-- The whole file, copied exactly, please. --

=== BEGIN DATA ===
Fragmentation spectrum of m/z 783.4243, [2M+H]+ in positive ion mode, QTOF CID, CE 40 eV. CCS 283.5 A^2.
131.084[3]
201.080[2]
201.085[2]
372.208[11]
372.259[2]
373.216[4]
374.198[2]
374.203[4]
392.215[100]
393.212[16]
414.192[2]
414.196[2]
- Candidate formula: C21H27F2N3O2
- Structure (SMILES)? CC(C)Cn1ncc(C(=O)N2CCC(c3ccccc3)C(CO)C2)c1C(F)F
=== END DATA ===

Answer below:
Fragmentation spectrum of m/z 783.4243, [2M+H]+ in positive ion mode, QTOF CID, CE 40 eV. CCS 283.5 A^2.
131.084[3]
201.080[2]
201.085[2]
372.208[11]
372.259[2]
373.216[4]
374.198[2]
374.203[4]
392.215[100]
393.212[16]
414.192[2]
414.196[2]
- Candidate formula: C21H27F2N3O2
- Structure (SMILES)? CC(C)Cn1ncc(C(=O)N2CCC(c3ccccc3)C(CO)C2)c1C(F)F